Sky: "Government 'Underestimates' Somali Pirate Threat"

Discussion in 'Current Affairs' started by soleil, Nov 20, 2010.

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  1. Old lessons to be re learned. There has to be a proper convoy system provided to the approaches to the gulf, and in the Indian ocean. I actually feel sorry for some of the poor cnuts that are forced to go to sea in skiffs to try and provide for their family's. Convoys, and roving escort groups. problem solved. Im sure Capt, Johnnie Walker is looking down and saying, 'FFS' :lol:
  2. Not a new idea but perhaps placing properly equipped bootneck detachments in British Flagged ships might make a difference. It might even be an incentive to Owners to realign their registration policy. Perhaps the Owners or/and Insurers might agree to victual them free of charge.

    It still needs a warship in easy reach, though.
  3. Err, what happenend to the idea of an Armilla Patrol style thing for escorting ships? Get merchant ships to meet at an arranged lat and long with a waiting sleek grey messenger of death and escort (oops, sorry, "accompany" - legal term so that MOD doesn't get sued in case a ship gets attacked) the ships through?

    Obviously my lounge chair soap box is not privvy to the real reasons as to why this doesn't\couldn't happen.

    July '87 Straights of Hormuz - had the chance to blow the whilstle for real. Thank you BOST for all those ADDEXs :)
  4. Think that maybe some of these so called "merchantmen" aren't exactly legit themselves...ref:Russian tanks heading to Kenya... not everyone wants everyone else to know what they are carrying... :D
  5. The solution to piracy on the High Seas is, and always has been to destroy their bases and logistical supply chain ashore - we have known this for hundreds of years but off the Horn of Africa are persisting in a sea-based "solution" which simply will not work.

    If we need any current evidence of this, just cast minds back to the Tsunami and the immediate cessation of piracy in the Malacca Straits while the coastal communities re-built - no shore base = no launch capability = no piracy Simples!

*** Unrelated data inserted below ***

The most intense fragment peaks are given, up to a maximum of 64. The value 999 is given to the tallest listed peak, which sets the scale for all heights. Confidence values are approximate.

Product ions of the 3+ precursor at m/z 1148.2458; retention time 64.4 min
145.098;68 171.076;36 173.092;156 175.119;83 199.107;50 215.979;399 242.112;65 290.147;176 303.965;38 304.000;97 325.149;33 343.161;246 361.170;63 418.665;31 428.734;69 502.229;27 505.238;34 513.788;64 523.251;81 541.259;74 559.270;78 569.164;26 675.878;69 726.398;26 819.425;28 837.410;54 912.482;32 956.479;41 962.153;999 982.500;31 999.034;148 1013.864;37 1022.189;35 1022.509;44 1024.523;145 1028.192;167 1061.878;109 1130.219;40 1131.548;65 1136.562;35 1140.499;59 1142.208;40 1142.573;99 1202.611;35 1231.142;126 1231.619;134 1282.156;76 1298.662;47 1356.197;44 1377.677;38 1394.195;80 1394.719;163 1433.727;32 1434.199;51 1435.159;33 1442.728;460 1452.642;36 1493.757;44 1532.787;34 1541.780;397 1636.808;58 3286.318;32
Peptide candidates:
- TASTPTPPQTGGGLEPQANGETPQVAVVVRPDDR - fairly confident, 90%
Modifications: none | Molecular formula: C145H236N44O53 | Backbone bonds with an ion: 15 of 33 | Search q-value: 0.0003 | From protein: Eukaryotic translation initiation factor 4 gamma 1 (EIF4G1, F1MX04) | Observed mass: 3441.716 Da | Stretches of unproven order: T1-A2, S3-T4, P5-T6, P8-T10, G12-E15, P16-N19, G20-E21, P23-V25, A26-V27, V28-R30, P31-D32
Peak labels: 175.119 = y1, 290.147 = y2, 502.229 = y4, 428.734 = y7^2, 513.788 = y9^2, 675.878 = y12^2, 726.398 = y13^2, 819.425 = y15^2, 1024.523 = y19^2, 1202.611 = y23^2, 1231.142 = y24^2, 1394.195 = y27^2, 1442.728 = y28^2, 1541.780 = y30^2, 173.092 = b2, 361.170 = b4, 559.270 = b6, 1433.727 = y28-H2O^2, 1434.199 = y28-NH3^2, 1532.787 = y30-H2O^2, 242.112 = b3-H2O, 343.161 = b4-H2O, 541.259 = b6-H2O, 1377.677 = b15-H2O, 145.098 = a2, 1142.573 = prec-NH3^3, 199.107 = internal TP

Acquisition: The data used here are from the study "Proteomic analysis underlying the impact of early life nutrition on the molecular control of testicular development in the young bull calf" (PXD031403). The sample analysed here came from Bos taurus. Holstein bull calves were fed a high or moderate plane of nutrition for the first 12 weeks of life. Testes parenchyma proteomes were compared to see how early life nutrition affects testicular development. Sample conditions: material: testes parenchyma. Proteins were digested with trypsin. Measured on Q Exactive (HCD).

And for those who point to US (and other nations') reluctance to engage in Somalia again with images of Black Hawk down firmly engraved in memories, the African Union forces in Mogadishu have recently banged in another request to the AU/UN for additional funding and have specifically pointed to that funding being an enabler for land-based coastal operations against the pirate camps which are funding the main insurgency in the capital.

    Decision making doesn't get much easier IMHO
  6. To various questions about why we don't start convoys as seen in WWII, the answer is at least threefold.

    Firstly, we don't have enough warships. The number of warships we have is vastly, vastly outnumbered by the number of merchant vessels undergoing passage through the waters in question. Really, really outnumbered. If we clumped them all around the warships we have, we'd lose more ships through collision than we do from piracy.

    Secondly, if we start an actual convoy system, ordering vessels where and when to be, and what passage to follow, we take some responsibility for them. When things go wrong, this gets very expensive. As I recall, it is less than a decade since we finished paying for the merchant vessels lost in WWII. I get a headache just thinking about what the legal status of vessels that aren't remotely British in a convoy led by a British warship are. I bet it's not even defined in international law anywhere.